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Ginnie Graham: Most pressing issues in Tulsa are growing divides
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Ginnie Graham: Most pressing issues in Tulsa are growing divides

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Skyline

Clear skies surround the Tulsa skyline on Aug. 23.

In the past month, five people have asked about what I thought were the most pressing problems Tulsans face.

It’s a big question that has my mind spinning with answers. After 27 years of writing about Tulsa and Oklahoma issues, there isn’t a single or easy response.

Everything is connected.

Reducing the crime rate starts with an equal, equitable and quality education. That requires students to arrive healthy, well-nourished and from homes with little to no dysfunction.

To do that, parents need to have consistent employment with a living wage and health benefits with mental health parity. They need flexible schedules. Affordable child care and after-school programs are needed as work supports.

Transportation is a must in middle America, and internet access is no longer a luxury in an economy relying more on digital communication. Residents need ways to exercise and get regular health checkups.

That’s not reality.

Oklahoma continues to face high rates of incarceration, teenage births, serious mental health diagnoses, physical inactivity, obesity, youth suicide and food insecurity.

Social nets to catch people when they are down are sometimes full of holes. In some cases, public investment goes down, putting more pressure on philanthropic generosity.

To focus on one problem doesn’t address the whole. All these things affect one another.

But within each area, divides exist. There are trends and patterns that can help lead the way.

Some divisions fall between the rich and poor.

Higher-income Oklahoma high schools receive School Report Card scores 2.5 times higher than lower-income schools.

The average CEO salary is 299 times higher than what the average American worker makes.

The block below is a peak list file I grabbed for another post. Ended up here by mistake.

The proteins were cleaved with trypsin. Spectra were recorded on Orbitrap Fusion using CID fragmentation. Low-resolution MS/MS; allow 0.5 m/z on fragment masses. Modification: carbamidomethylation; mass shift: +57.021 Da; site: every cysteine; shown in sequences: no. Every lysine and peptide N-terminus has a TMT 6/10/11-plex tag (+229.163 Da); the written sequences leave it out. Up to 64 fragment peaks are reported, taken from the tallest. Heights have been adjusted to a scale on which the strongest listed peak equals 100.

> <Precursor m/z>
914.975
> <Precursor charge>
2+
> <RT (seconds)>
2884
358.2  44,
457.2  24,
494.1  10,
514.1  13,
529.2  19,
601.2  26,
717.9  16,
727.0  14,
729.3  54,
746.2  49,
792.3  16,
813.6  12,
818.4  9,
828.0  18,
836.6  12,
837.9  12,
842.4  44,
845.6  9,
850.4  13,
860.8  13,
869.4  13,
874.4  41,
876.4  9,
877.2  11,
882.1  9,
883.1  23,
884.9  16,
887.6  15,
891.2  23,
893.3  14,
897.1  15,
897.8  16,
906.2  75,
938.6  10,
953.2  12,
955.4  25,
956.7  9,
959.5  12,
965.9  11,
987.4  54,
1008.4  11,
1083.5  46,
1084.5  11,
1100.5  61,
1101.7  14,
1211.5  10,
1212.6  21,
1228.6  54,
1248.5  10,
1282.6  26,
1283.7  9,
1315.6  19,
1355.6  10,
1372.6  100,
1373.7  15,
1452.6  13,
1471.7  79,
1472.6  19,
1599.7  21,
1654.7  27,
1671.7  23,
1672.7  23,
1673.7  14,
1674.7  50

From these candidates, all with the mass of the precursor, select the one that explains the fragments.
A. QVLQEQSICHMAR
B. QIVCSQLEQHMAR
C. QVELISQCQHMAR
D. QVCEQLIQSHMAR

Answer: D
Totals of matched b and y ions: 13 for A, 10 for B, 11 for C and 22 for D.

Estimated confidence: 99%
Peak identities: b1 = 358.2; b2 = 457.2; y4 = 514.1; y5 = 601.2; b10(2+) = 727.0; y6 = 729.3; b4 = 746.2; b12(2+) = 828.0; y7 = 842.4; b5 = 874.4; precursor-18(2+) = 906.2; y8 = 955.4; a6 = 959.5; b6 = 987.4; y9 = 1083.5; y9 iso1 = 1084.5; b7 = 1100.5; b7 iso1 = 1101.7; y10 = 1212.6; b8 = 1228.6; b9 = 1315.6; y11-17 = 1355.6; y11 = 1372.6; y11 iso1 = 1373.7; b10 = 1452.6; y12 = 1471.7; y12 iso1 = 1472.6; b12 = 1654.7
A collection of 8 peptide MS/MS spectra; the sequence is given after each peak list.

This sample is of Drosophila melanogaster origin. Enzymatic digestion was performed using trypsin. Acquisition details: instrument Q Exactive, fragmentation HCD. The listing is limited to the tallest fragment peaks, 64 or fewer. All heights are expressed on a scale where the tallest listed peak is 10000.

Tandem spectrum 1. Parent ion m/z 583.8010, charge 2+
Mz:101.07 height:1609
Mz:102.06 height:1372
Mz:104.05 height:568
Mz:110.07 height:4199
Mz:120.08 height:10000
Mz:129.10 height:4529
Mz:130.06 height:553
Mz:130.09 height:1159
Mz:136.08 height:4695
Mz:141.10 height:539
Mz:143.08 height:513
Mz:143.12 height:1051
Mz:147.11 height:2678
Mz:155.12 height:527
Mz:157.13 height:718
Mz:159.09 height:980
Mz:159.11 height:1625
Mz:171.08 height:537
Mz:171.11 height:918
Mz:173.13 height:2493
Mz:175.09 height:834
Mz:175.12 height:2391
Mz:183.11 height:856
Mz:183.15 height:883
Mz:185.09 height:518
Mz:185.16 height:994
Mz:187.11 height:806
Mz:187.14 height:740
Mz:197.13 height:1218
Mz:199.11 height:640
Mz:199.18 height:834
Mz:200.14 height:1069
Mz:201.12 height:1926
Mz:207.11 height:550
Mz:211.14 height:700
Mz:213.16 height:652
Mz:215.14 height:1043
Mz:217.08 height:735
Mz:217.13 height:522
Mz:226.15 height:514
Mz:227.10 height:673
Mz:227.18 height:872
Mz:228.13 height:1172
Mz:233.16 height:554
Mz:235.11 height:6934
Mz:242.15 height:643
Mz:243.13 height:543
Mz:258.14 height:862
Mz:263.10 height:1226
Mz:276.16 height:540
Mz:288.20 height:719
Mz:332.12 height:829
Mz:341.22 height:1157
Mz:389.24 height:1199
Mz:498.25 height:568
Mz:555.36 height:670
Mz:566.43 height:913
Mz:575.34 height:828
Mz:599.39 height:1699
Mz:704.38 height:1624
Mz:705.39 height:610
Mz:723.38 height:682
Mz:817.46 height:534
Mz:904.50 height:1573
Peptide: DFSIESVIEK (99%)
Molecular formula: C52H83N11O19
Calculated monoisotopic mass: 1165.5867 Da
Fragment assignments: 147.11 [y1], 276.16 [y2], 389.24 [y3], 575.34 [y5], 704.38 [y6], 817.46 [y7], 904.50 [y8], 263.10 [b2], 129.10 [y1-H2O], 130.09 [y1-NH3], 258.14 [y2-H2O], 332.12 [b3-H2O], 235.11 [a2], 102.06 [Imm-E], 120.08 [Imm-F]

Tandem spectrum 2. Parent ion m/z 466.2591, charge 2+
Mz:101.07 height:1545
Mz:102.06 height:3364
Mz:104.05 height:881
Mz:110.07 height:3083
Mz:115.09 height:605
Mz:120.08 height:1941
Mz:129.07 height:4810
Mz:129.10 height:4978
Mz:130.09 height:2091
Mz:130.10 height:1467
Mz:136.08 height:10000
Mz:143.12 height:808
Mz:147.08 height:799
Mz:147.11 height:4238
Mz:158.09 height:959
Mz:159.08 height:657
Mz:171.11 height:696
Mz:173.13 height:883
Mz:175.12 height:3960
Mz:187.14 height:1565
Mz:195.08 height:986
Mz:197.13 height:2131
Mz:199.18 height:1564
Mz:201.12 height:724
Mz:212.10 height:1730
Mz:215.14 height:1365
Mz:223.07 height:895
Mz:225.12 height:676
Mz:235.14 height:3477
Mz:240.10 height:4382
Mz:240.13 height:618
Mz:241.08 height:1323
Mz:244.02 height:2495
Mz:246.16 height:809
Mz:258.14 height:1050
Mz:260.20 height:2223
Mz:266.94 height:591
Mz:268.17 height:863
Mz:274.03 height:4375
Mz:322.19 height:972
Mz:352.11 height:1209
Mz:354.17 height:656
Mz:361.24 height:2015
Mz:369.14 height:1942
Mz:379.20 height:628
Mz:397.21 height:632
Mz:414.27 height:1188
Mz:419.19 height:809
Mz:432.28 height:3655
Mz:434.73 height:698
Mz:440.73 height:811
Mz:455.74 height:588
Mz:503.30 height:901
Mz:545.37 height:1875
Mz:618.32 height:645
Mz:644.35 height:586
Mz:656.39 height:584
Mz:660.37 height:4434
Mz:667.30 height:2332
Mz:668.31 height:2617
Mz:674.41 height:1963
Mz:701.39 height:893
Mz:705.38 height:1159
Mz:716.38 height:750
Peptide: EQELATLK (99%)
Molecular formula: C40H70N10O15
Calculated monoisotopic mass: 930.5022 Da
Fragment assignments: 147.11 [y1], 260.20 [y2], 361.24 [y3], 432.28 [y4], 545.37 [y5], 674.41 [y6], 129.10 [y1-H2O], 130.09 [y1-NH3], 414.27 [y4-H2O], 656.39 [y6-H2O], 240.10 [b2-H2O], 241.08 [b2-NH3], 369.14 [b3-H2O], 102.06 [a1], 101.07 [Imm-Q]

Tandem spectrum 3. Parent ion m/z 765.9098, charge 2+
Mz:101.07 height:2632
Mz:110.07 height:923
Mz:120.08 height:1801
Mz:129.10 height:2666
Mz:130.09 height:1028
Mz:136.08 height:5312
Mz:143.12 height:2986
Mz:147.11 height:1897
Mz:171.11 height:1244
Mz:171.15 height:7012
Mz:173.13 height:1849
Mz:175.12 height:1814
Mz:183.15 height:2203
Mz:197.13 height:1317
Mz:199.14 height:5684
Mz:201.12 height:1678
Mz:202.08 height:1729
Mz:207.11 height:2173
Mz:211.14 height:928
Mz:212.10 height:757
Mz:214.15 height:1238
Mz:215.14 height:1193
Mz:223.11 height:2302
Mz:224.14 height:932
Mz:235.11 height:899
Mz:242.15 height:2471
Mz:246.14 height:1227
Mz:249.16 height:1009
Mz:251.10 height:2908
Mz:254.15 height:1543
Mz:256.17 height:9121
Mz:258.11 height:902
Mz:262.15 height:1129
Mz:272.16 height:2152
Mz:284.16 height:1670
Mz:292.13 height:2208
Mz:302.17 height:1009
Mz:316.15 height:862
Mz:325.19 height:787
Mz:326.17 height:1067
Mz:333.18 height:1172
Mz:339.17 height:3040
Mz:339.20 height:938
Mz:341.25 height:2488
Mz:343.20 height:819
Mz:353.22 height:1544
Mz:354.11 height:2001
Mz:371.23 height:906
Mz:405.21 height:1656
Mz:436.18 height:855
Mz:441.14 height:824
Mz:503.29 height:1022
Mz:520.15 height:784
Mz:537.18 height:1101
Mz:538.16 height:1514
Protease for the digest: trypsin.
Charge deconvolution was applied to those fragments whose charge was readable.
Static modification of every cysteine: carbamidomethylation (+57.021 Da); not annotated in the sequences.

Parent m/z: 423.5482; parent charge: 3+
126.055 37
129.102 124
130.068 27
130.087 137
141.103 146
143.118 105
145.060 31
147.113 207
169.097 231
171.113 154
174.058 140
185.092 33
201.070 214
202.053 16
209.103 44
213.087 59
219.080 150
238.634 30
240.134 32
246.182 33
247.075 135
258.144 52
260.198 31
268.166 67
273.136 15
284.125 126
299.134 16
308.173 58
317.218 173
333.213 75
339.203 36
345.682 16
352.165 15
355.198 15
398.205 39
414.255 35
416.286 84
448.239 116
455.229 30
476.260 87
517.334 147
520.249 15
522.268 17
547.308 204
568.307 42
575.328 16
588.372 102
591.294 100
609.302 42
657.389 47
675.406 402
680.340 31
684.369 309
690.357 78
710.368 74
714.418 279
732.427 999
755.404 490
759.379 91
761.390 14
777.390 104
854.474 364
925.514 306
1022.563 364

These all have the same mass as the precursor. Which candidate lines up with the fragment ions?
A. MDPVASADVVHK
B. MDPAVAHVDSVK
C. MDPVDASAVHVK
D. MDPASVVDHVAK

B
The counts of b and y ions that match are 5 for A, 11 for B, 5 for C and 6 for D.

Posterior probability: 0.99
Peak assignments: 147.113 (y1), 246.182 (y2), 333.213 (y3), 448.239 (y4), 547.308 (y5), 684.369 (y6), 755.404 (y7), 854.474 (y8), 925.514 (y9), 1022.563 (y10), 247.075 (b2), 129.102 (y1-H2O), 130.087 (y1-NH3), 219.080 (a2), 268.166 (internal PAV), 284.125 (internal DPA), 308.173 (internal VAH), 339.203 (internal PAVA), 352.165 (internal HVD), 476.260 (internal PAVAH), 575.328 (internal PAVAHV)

Some divisions appear along race or ethnic lines.

Tulsa homes in majority Black neighborhoods are valued at 40% less than those where less than 1% of residents are Black — a difference of $23,388.

Indigenous youths in Tulsa are twice as likely to experience homelessness. White Tulsans are 2.5 times more likely to be in high-wage jobs than Hispanic residents.

Some differences show up between gender.

In Tulsa, men are 75% more likely than women to be business executives. Oklahoma working women earn 77% of what their male counterparts are paid.

Women make up only 21% of the Oklahoma Legislature. Oklahoma has led the nation in female incarceration for at least 25 years.

Those are measurable outcomes. The gaps are based in facts and statistics.

More difficult are the philosophical differences turning Americans aggressively against one another.

The U.S. has always been a stew of opposing ideas and beliefs. Strength comes from figuring out how to make seemingly incompatible thoughts into working relationships.

It’s easy to ignore something; that’s the weak way out.

Famous media personalities and ambitious politicians ramp up the differences to their advantage, the attention making for profitable entertainment and increased power. But it’s harmful and unproductive to keep widening the polarization.

This past week, I accepted the position of editorial editor, replacing my longtime boss, colleague and friend Wayne Greene. For 27 years, he encouraged me to explore these challenges.

That’s a big part of what journalism is supposed to do: point out problems and seek answers and solutions.

The Opinion pages host differing thoughts rooted in meaningful dialogue. This space has higher standards than the anonymity and meanness flourishing on social media and cable news programs.

Readers will wonder if the change means shifting more liberal or conservative. I do not plan for that to happen, in either direction.

Our Editorial Board seeks consistency and progress in determining positions, columns are chosen to reflect different perspectives, and letters meeting basic guidelines are published.

My interests are in local and state issues. Those affect us more and get little attention.

The existing divides didn’t start as unavoidable schisms. They crept up unnoticed.

We need spaces for people to air their viewpoints and experiences in thoughtful and respectful ways. We cannot move forward if we dismiss or ignore each other.

That’s why these growing divides are the most pressing issues we face. That’s where the Opinion pages have worth as a meeting place.


Featured video:

Editorial columnist Ginnie Graham explains how students will dictate the spread of COVID-19 this fall.

 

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"But my heart and my head, and those of many Americans, align in believing that we have to stop identity politics, treasure our American identity and explain to the world that the U.S. isn’t open to all, otherwise all would come," says Llewellyn King, executive producer and host of “White House Chronicle” on PBS.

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